Rob Lamey on Davey Jones' Locker (S2 7b+)  © Simon Rawlinson
Rob Lamey on Davey Jones' Locker (S2 7b+)
© Simon Rawlinson

A good chef knows that the first bite is with the eye, and likewise presentation is key to a good guidebook. No one wants a book that looks like the glued together pages of a printed text file. The design of this guidebook takes things to the next level. Inspirational action shots sit alongside important crag and route information and have been blended in such a creative way that postcodes become crimps and a flailing heel-hook knocks text out of line.

There really is something for everyone, no matter what their grade or style, whether you want a sheltered woodland quarry or dramatic sea cliff, quick hit bouldering or local classics to return to again and again. With such easy access to most areas from the M4 and major trunk roads, and an average approach time from parking to crag of just 11 minutes, you can add convenience to the long list of reasons to pack your sack and pay a visit.

Benjamin Lockie on Exposure Explosion (HVS 5a)  © George Hawksworth
Benjamin Lockie on Exposure Explosion (HVS 5a)
© George Hawksworth

It's not been an easy year for anyone and we all need a little ray of sunshine with something to look forward to in 2021, so treat yourself to one of the finest guidebooks ever produced* and start planning your next climbing adventure!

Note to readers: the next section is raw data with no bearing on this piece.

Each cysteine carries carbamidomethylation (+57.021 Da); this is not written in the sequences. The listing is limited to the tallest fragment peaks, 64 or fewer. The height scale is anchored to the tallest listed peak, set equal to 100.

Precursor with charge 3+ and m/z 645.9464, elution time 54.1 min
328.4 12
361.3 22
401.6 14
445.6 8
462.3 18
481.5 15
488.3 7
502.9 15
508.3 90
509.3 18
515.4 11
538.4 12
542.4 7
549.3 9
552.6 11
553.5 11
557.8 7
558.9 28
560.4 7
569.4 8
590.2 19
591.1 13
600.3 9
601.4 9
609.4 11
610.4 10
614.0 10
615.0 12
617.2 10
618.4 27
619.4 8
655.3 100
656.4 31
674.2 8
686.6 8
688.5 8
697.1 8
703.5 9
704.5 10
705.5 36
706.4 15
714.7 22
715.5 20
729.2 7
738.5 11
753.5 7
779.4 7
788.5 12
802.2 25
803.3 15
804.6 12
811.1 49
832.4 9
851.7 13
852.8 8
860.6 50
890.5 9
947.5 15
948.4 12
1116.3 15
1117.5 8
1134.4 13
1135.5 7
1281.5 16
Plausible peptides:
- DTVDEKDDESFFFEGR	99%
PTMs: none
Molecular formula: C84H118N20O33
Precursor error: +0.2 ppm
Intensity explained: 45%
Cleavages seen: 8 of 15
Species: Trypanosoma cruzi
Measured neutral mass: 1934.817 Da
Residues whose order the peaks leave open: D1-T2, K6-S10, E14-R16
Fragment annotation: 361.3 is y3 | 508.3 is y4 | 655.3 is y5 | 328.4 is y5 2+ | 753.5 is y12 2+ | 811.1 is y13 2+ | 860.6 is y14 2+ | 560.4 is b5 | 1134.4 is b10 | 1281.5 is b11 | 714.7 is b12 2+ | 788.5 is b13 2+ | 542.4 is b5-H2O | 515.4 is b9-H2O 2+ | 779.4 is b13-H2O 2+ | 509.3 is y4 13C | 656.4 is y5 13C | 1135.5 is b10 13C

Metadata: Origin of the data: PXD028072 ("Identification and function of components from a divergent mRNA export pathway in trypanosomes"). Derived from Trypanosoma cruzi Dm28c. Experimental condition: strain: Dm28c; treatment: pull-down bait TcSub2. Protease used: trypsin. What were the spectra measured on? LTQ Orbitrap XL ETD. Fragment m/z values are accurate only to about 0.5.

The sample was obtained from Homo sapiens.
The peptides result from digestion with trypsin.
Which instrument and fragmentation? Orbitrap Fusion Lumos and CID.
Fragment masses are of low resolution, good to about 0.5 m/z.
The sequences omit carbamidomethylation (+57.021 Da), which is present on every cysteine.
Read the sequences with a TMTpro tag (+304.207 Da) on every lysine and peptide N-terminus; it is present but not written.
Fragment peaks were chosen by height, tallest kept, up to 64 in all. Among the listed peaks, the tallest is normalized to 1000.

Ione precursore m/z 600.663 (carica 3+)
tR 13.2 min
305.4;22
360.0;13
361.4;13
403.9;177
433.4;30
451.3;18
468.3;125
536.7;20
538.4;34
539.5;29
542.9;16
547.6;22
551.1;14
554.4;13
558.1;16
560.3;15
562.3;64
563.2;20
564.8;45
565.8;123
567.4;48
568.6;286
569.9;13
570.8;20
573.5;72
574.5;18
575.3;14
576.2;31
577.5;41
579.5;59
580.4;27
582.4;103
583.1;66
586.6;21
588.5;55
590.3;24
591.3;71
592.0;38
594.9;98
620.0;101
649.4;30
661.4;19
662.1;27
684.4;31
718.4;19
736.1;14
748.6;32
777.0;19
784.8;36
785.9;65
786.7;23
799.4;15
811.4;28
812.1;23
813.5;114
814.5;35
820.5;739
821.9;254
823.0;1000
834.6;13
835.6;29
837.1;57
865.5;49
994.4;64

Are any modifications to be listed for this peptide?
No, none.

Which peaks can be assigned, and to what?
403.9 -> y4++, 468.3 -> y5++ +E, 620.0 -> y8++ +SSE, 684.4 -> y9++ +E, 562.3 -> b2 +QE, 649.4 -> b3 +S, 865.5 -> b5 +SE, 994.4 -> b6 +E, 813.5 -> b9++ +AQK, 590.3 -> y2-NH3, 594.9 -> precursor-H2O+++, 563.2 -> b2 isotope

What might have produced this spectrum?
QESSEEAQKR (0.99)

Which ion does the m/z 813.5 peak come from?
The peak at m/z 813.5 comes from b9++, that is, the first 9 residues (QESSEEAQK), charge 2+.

*author's opinion and so highly biased!

The Team

Authors: Matt Woodfield, Al Rosier, Roy Thomas & Tim Hoddy
Editor: Gwyn Evans
Designer: Bryan Maloney

Vital Statistics

Selected for inclusion in the 312 pages are:

  • Over 40 crags - including the popular haunts, newly discovered gems and the overlooked and under rated waiting for their time to shine.
  • Over 1500 Routes - including trad climbs from Diff. to E6, sport routes from to F4 to F8a+, bouldering and Deep Water Solos.
  • Over 100 additional crags and thousands of additional routes available on the Wiki.
  • Over 100 action shots sourced from the climbing community to add some inspiration.

Available from The Climbers' Club shop from early December.

BUY NOW from:
logoPre-order this innovative and fantastic looking guidebook - Click here.
See this product at the Needle Sports shop


For more information visit The Climbers' Club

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30 Nov, 2020

Looks cool, some really inspiring photos in the article too.

One question though - when you have loads of really cool photos, why would you pick a very average one for the front cover?!

30 Nov, 2020

This looks great, I'll probably buy a copy. The crag map seems a bit confusing, it has the Gap on the wrong side of the road, and Quakers Yard station where the crag is. I guess that bit of the map is a bit congested.

30 Nov, 2020

Does look like it has great content, really well done! Glad to see the South Wales trad getting a good look in again as it deserves. That cover shot though...ooofff!!!

30 Nov, 2020

Yes, one might be left with the impression that the best the place has to offer is green scrot.

30 Nov, 2020

Maybe it is supposed to be ironic? Like what GWR did with the Wye Valley Sport cover! ;)